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Re: Apatosaurus alenquerensis

In a message dated 98-07-30 20:30:56 EDT, paswamp@mailbox.uq.edu.au writes:

<< So it seems an appropriate time to ask about the status of Apatosaurus
 alenquerensis de Lapparent & Zbyszewski 1957 (Kimmeridgian, Portugal).
 Judging from published illustrations, it surely isn't Apatosaurus.  In 1990
 ("The Dinosauria") MacIntosh suggested its affinities lay with Camarasaurus
 - which (with all deference to his far superior knowledge) strikes me as
 equally unconvincing.  More recently Wilson & Sereno (1998 SVP Memoirs)
 raised a third possibility - which escapes me, as I'm working from memory. >>

Several years ago, when I was researching for a certain popular dinosaur
encyclopedia whose title I won't mention here, I wrote the following for the
entry for--


Etymology: alenquerensis, Latin for "from Alenquer," the Portugese town near
where the type skeleton was discovered
Average adult size: At least 65 feet (20 m) long
Average adult weight: At least 15-20 tons (15,000-20,000 kg)
Range: Southern Europe (Portugal)
Period: Late Jurassic ("Lusitanian" or Oxfordian to Kimmeridgian stages, about
152-157 million years ago)
Diet: Plants
        Camarasaurus alenquerensis is one of the largest known camarasaurids. 
If the
skeleton discovered in Portugal were more complete, it would be about as large
as the Apatosaurus louisae mounted at the Carnegie Museum of Natural History,
and it would actually stand somewhat taller, because the front legs were about
two feet (60 cm) longer than those of A. louisae. The pelvis was over 4 feet
(125 cm) long, and the thigh bones were almost 6 feet (174 cm) long. Because
the neural arches of the vertebrae are missing, it is quite possible that the
skeleton belonged to an immature animal, in which the arches had not yet grown
firmly attached to the vertebrae. So a fully adult C. alenquerensis could well
have been even larger.
        Correctly classifying this species has proved puzzling to 
paleontologists who
have studied the skeleton. It is so large that the original describers thought
it was an Apatosaurus, and because the shapes of key bones such as the
shoulder blades and pelvic bones were different from those of Apatosaurus ajax
and Apatosaurus louisae, they gave it the new name Apatosaurus alenquerensis.
Some paleontologists later thought that the long front legs made it a
brachiosaurid, but in 1990 John S. McIntosh showed that it was a camarasaurid.
He thought it was possible that it represented a new genus, but because the
skeleton was so incomplete, he tentatively placed the species into the already
established genus Camarasaurus rather than create a brand-new name for it.
        Assuming that this species belongs to the genus Camarasaurus, it 
differs from
the well-known American species of Camarasaurus mainly in having had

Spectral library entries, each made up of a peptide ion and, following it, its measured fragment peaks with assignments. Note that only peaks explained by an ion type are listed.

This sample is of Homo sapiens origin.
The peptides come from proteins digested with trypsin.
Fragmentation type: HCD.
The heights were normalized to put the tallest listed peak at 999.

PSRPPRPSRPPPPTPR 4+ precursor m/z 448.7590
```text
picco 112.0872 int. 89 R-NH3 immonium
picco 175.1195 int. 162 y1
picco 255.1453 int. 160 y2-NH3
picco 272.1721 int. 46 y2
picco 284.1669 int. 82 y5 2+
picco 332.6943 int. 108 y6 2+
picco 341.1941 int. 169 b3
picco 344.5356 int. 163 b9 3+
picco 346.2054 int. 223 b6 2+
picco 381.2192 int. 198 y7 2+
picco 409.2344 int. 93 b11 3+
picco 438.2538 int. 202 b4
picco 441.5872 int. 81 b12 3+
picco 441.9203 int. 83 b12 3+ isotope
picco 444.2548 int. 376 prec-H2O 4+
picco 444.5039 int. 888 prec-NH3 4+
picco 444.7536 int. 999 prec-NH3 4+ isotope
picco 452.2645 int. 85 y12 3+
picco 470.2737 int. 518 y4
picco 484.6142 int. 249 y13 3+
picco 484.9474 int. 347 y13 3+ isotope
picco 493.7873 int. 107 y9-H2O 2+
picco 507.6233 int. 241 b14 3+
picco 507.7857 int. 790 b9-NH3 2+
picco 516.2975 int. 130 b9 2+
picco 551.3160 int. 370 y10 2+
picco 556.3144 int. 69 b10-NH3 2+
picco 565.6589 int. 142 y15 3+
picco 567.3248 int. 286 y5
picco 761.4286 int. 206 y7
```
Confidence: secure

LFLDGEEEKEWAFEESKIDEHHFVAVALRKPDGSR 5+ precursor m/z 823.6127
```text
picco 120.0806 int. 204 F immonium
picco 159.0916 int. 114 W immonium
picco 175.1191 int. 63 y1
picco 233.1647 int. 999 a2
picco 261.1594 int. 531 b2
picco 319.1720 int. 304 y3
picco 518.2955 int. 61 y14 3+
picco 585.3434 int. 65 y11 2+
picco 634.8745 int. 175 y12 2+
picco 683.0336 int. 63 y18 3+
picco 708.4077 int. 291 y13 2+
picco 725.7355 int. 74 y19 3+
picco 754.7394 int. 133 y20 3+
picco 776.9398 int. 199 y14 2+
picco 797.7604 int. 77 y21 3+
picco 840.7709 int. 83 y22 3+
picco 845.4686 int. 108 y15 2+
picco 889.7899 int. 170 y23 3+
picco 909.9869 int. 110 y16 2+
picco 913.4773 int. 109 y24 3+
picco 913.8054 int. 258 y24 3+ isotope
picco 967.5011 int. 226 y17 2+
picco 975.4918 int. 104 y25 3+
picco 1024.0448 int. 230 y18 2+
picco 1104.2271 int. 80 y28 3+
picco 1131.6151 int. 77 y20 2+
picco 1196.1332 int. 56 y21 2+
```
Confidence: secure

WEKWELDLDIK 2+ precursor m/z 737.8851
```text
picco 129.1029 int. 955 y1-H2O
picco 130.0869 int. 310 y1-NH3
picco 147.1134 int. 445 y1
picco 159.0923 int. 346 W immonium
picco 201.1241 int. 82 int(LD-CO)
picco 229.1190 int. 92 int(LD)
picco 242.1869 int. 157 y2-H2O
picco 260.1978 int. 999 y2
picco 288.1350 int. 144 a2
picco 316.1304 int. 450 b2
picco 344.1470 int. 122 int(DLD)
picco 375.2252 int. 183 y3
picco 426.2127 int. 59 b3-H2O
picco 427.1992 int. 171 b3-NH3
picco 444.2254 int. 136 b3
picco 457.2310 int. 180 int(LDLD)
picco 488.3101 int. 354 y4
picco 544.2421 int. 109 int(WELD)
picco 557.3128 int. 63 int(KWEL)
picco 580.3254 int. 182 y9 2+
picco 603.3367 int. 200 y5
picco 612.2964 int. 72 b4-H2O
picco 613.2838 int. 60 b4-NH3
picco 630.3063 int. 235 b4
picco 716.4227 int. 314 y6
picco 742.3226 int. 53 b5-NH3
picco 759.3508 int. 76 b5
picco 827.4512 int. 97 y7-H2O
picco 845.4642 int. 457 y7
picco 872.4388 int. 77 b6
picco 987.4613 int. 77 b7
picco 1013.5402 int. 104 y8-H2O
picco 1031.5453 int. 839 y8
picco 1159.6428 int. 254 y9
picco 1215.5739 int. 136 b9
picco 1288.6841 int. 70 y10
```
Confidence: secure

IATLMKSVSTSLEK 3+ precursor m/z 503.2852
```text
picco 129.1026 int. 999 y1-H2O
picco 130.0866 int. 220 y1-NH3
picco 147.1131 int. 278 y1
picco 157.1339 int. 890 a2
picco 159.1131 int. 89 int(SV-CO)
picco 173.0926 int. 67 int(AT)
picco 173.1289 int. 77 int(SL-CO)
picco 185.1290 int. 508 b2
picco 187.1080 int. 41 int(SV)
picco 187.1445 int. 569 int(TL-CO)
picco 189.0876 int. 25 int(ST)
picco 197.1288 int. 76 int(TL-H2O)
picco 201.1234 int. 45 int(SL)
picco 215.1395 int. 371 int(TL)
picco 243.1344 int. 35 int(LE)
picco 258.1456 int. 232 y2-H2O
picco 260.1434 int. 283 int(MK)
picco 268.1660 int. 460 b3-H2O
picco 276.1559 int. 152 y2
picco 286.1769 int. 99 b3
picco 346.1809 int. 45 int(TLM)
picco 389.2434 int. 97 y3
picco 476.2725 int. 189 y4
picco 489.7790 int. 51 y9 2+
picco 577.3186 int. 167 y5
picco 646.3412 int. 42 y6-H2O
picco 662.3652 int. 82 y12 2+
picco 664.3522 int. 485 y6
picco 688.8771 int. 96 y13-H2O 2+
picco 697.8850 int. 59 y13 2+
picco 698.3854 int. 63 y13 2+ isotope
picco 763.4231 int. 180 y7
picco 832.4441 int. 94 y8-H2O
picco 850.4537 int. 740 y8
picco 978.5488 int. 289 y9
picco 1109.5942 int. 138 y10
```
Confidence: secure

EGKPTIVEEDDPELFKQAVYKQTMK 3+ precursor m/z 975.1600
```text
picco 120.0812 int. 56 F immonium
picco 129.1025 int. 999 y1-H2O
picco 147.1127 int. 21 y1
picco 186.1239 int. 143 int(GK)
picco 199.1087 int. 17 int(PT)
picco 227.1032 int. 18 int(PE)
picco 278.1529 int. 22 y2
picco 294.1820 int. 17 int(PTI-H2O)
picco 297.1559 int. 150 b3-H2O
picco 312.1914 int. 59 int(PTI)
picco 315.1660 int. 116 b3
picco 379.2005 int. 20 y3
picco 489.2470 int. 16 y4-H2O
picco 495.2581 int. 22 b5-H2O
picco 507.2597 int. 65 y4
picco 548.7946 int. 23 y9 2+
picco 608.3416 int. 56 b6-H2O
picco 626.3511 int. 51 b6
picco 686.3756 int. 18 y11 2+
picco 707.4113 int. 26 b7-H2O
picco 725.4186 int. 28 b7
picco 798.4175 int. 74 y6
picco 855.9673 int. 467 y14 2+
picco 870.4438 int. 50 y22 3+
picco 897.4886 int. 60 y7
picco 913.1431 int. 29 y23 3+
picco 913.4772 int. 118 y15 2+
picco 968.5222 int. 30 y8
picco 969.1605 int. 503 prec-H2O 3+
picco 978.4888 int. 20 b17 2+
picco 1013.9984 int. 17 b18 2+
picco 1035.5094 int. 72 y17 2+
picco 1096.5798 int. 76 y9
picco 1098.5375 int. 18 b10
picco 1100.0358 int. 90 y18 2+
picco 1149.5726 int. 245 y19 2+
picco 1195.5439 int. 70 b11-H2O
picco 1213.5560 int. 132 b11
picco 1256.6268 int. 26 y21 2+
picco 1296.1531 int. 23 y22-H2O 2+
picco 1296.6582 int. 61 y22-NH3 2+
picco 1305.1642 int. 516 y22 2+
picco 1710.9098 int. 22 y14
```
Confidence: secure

relatively longer forelimbs. Otherwise, we can guess that its head was
probably short and boxlike, and that it had the spoon-shaped teeth typical of
camarasaurids. One such fossil tooth, from Ourem, a town about 40 miles (60
km) north of Alenquer, was referred to the obsolete camarasaurid species
Morosaurus marchei by Henri-Émile Sauvage in 1897. It is of the right size and
shape to have once been in the jaw of a Camarasaurus alenquerensis.
Technical information
Discoverer: Harold Weston Robbins (an American geologist employed by the
Portuguese Petroleum Company)
When discovered: Sometime prior to June, 1949
Where discovered: In gray and pink clays of an unnamed formation near the
ruins of Moinho do Carmo mill, about 1.5 km south of Alenquer, Estremadura
Province, Portugal
Describers: Albert F. de Lapparent and Georges Zbyszewski
Year described: 1957
Type specimen: An incomplete skeleton including 4 cervical, 11 dorsal, and 11
caudal vertebrae, all lacking neural arches; pectoral and left forelimb
elements, pelvic and left hindlimb elements, and ribs; this material
(unnumbered) is currently kept at the Portuguese Geological Service Museum,
Lisbon, Portugal
Other important specimens: 15 or 16 caudal vertebrae from San Bernardino
Beach, Beira Littoral Province, Portugal, discovered by H. da Costa Cabaço in
February, 1946; several other large sauropod bones from various localities in
Portugal referred to this species by the describers; a camarasaurid tooth from
Ourem originally referred to Morosaurus marchei and referred to this species
by the describers
Current status: Valid species; originally described as Apatosaurus
alenquerensis, but shown in 1987 to be a camarasaurid sauropod by Michael A.
Raath and John S. McIntosh, who tentatively referred the species to the genus
Camarasaurus; also called Atlantosaurus alenquerensis by Rodney Steel in 1970
and Brontosaurus alenquerensis by George Olshevsky in 1978; further research
may indicate that this species belongs to a new genus.

As a footnote to this, Wilson & Sereno note (p. 20) that McIntosh probably
referred this species to _Camarasaurus_ correctly, based on the known
material, and that the known material doesn't warrant a new genus just yet.